Early in my foray into blogging, I thought tracking and reporting on recalls would be a worthwhile project. I did the usual setting-up of RSS feeds, email notification of updates and the like. As time passed and my inbox filled with new recall after new recall, I began to wonder – is this really worth it? Is anyone really paying attention to these seemingly endless postings about a defective this and a life-altering that? After a few months, I decided that maybe we should only be reporting on the important recalls. Well, what’s important? Is it the crib that severs limbs or kills babies? Is it the food product that poisons a host of people? Perhaps it’s that nice pull-over for toddlers that can choke them. Of course, that piece of clothing that can burst into flames has to make the list. Week in, week out – they came rolling in and out on the blogosphere some went. I started identifying less and less of these recalls as newsworthy, but I’m not sure why I did that. One reason was clear – no one seemed to be reading what we posted on the recalls – well maybe a hit here or a hit there.
Then on Friday I came across an article in the Washington Post that brought a good deal of clarity to the apparent disinterest of the public and our readers to product recalls – “recall fatigue.”
Lyndsey Layton, a staff reporter for the Post, must have wondered about the same issues bothering me – thus her article entitled “Officials Worry About Consumers Lost Among the Recalls.” I commend it to your reading. Putting the recall overload into perspective, she writes:
McDonald’s asked customers to return 12 million glasses emblazoned with the character Shrek. Kellogg’s warned consumers to stop eating 28 million boxes of Froot Loops and other cereals. Campbell Soup asked the public to return 15 million pounds of SpaghettiOs, and seven companies recalled 2 million cribs.
Then comes the most telling line – “And that was just a fraction of the products recalled in the United States last month alone.”
Ms. Layton reports that “one recent study found that 12 percent of Americans who knew they had recalled food at home ate it anyway. After Hasbro recalled the iconic Easy Bake Oven in 2007 because about two dozen children had gotten fingers stuck in the door, the toymaker received 249 more reports of injuries over the following six months. One 5-year-old girl was so seriously burned that doctors had to partially amputate a finger.”
Are Americans just bleary eyed, immune, overwhelmed in today’s endless stream of information? Do stories of recalls like the Toyota fiasco so dominate the news that we lose sight of the less publicized recall stories? What is it that would let a parent ignore the dangers to their child from a life-threatening or maiming recalled product? Do they just not know about it? That may be true for some, I would imagine, but how does that answer the mind-boggling statistic cited by Ms. Layton that 88% of Americans who knew they had recalled food products in their home – ate the food anyway?! What percentage of parents knew they had a dangerous crib and let their child sleep in it anyway? You know that the vast majority care deeply for their child’s safety. So how on earth could they simply ignore the danger warnings?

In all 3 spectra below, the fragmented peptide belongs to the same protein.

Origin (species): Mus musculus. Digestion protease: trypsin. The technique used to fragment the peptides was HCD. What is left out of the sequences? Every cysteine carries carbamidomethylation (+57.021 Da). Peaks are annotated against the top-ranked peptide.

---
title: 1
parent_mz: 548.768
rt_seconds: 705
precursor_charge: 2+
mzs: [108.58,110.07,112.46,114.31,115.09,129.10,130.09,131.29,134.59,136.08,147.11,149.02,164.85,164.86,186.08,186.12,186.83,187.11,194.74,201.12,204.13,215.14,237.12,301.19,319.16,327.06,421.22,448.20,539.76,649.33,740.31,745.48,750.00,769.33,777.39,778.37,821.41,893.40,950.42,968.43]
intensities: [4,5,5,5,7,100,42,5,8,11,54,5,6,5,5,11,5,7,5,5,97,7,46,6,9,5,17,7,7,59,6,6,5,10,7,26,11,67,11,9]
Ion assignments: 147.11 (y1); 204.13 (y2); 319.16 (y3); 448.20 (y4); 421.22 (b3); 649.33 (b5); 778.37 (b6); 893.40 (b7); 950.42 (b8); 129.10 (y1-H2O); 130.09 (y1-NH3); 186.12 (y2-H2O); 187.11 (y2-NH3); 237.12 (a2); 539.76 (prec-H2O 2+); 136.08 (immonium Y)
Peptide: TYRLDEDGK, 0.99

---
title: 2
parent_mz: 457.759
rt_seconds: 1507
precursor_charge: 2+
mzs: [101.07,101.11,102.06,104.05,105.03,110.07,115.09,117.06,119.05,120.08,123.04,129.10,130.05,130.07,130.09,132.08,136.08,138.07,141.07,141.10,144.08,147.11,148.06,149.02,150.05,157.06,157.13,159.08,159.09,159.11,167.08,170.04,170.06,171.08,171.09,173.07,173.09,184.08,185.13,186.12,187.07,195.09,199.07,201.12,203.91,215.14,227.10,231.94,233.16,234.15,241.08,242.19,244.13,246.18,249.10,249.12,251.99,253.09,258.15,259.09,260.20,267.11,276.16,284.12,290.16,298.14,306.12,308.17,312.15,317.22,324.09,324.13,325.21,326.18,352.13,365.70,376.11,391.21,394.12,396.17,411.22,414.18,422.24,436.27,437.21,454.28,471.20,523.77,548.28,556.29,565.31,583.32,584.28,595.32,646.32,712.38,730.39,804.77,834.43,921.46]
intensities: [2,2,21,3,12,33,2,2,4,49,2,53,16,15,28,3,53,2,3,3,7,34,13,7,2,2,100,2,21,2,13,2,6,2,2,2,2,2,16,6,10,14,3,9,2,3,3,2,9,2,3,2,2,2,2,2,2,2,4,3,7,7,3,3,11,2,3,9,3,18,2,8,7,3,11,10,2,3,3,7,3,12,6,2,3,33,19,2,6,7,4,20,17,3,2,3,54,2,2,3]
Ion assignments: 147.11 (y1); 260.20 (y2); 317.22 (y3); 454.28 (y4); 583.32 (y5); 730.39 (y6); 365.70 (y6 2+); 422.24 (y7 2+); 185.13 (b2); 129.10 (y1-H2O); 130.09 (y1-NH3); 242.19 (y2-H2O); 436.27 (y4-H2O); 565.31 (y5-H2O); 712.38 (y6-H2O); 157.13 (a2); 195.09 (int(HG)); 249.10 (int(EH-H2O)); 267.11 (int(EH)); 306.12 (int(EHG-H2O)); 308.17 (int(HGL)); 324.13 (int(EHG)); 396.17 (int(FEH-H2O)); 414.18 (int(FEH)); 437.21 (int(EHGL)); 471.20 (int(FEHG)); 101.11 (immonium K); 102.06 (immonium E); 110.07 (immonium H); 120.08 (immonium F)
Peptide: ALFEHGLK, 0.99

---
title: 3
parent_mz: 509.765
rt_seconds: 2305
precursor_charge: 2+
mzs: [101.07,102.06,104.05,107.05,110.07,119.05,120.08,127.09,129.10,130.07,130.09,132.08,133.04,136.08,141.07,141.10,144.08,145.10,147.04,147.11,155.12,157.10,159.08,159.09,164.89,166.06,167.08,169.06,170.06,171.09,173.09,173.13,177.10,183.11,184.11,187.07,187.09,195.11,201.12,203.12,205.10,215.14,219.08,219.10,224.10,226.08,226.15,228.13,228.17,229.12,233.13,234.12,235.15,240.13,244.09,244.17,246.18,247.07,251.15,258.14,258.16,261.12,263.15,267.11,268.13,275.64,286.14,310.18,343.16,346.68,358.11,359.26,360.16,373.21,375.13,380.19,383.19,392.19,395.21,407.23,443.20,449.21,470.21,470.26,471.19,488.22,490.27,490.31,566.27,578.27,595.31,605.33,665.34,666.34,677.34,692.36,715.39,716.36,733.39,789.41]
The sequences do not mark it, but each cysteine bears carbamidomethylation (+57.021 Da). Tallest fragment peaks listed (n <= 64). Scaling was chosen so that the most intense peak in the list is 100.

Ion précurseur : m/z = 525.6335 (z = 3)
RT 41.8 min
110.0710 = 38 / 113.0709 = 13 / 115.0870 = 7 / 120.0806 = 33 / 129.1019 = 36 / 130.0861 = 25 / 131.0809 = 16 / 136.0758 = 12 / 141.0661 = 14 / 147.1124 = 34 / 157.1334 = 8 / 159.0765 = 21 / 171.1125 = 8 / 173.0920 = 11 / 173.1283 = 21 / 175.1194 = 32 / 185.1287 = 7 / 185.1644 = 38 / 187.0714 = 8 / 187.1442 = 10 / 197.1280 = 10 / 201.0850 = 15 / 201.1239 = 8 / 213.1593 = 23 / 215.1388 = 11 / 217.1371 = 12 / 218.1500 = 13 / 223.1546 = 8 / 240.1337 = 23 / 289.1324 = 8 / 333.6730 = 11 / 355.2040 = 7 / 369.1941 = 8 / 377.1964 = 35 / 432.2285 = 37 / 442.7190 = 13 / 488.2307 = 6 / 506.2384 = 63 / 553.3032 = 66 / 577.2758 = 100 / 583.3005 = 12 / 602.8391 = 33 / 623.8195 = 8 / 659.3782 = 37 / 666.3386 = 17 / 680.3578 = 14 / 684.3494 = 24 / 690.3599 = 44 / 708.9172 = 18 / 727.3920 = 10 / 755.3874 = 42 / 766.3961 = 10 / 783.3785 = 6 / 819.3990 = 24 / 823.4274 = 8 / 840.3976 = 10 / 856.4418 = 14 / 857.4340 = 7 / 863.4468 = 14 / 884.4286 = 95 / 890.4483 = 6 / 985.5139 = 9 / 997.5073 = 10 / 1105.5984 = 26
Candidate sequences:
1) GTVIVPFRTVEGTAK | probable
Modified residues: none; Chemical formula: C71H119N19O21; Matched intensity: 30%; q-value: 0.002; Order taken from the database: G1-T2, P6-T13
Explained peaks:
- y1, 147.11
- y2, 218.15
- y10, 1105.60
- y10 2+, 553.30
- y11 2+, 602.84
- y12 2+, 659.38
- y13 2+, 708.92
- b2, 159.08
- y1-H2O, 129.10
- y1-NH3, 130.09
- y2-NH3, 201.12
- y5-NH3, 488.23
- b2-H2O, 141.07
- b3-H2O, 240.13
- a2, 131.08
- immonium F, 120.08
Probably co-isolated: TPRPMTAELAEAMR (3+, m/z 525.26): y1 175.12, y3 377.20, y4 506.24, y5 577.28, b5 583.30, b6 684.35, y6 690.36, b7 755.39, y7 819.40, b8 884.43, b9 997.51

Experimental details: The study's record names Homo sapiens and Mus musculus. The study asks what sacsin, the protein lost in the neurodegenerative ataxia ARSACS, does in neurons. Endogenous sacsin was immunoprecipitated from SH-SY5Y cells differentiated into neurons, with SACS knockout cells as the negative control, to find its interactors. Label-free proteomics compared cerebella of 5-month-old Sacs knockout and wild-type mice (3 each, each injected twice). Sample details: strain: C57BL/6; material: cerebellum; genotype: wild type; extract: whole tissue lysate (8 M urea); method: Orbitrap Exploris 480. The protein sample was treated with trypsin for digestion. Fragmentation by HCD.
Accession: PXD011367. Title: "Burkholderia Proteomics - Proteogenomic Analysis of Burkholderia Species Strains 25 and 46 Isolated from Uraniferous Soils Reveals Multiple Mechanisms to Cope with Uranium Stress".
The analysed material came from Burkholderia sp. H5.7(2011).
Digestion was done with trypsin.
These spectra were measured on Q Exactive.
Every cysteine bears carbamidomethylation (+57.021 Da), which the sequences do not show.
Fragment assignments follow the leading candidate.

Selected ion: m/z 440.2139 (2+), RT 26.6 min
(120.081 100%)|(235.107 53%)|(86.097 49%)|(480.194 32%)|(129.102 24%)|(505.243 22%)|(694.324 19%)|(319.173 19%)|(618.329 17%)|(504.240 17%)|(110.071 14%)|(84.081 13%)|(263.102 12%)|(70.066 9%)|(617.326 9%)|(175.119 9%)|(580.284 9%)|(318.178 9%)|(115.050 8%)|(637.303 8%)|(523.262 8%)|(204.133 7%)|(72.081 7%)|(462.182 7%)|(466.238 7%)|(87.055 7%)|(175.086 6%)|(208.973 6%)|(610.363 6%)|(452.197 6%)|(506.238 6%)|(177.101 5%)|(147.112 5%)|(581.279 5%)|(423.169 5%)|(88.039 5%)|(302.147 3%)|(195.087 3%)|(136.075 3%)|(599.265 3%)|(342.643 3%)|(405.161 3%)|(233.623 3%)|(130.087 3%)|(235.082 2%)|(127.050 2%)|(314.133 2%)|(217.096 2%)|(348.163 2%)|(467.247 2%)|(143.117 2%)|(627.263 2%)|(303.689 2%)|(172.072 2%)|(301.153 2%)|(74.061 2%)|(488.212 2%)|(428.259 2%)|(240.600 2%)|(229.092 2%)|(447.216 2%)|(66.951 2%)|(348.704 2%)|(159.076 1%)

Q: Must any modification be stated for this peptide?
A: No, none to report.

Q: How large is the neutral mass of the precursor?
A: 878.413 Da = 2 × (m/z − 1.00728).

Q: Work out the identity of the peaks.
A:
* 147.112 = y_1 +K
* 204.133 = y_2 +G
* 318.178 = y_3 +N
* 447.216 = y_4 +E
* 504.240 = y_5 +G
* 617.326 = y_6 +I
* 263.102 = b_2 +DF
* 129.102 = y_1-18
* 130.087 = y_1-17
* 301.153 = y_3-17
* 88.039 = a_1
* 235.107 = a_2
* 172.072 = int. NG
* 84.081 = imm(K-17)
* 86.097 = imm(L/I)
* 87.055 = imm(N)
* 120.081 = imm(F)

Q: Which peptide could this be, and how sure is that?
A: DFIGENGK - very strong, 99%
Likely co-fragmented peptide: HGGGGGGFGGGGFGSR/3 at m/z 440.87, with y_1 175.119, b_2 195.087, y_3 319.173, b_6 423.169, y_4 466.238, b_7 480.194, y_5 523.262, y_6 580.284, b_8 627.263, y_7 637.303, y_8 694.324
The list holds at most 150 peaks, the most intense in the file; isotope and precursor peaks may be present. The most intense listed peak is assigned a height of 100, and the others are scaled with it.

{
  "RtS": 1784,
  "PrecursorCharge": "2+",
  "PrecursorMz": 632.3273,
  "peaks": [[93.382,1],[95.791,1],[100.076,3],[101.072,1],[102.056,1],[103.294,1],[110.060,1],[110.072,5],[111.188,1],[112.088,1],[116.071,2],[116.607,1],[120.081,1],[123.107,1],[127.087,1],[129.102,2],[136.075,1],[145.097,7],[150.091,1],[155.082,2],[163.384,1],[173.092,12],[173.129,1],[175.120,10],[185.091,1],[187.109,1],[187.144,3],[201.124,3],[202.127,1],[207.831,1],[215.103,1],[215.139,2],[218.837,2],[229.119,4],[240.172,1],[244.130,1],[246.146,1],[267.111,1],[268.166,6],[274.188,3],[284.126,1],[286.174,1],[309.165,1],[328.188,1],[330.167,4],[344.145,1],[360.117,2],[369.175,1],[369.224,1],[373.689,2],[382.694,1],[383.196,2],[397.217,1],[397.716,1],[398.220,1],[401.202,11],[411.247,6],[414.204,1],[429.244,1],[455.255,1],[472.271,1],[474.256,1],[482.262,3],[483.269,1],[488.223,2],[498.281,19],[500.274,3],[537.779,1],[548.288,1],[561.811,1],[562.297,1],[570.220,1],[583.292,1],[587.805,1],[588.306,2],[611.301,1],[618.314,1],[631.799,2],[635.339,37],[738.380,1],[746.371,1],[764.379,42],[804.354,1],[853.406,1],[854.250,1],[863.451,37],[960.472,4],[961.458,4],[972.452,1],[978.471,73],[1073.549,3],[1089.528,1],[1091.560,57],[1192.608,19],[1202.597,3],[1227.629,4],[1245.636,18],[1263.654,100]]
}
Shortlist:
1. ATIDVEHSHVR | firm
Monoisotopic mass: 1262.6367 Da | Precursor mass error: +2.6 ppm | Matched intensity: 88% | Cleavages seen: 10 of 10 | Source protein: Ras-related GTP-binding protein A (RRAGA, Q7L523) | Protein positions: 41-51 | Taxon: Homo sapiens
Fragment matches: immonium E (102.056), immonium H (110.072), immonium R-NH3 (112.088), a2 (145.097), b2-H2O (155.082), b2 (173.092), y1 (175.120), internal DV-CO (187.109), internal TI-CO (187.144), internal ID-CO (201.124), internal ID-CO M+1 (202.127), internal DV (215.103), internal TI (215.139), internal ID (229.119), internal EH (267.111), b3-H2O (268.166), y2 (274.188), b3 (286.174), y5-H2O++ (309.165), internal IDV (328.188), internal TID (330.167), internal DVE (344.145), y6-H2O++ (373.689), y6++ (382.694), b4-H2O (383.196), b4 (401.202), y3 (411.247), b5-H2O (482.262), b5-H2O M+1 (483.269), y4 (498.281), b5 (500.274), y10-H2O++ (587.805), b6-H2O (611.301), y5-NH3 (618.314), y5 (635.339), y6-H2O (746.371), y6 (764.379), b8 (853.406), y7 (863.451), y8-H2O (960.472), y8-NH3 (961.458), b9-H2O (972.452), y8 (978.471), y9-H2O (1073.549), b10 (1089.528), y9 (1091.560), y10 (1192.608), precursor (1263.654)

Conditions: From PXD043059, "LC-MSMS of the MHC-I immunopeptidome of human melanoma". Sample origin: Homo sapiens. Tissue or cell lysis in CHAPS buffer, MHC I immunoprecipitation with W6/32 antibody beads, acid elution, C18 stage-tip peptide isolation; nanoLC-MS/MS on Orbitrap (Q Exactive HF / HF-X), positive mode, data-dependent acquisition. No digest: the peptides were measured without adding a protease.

Ms. Layton suggests the problem is twofold: “Some people never learn that a product they own has been recalled, and others know they have a recalled product but don’t think anything bad will happen.”
Craig Wilson, assistant vice president for quality assurance and food safety at Costco says, “We call it the Chicken Little syndrome. If you keep shouting at the wind — ‘The sky is falling! The sky is falling!’ — people literally become immune to the message.” He believes the system in place simply doesn’t work.
The “system” – in case you were not aware – includes a government maintained website, http://www.recalls.gov, offering information about all kinds of recalls, and consumers can subscribe for e-mail alerts about specific products. That’s what we subscribed to and which we still track. Check it out for a week or two (hopefully longer if you can get over the ‘fatigue factor’). You’ll see what we are talking about – you’ll be amazed at the number of product recalls. Oh, just in case you don’t have time to boot-up your desktop or laptop, a new mobile version for your smartphone was just announced.
Whether it’s information overload, the ‘it won’t happen to me” syndrome, the “Chicken Little syndrome – people simply need to start paying more attention! Sure – you can say, what are the odds that this will happen to my family? Well – when it happens to YOU or YOUR FAMILY, the odds just became 100%.
What is the best – or at least a ‘better’ way to get people to pay attention and take heed of these warnings? Any psychologists or maybe people with just good common sense have any good ideas? Do you care about product recalls? Do you want to hear about them more often or less often? Since we are an internet and TV society – is this the way to go? Maybe flash warnings like we get for hurricanes, tornadoes, floods? Oops – the remote control’s fast forward might kill that approach.
So what is the answer? Is there an answer? Should we keep blogging on these recalls? I’m not sure anymore. Ms. Layton’s article makes me at least wonder – if one person gets the message and one life is saved or one person not maimed – maybe it is worth it. On the other hand, if we report on it, are we adding to “recall fatigue”?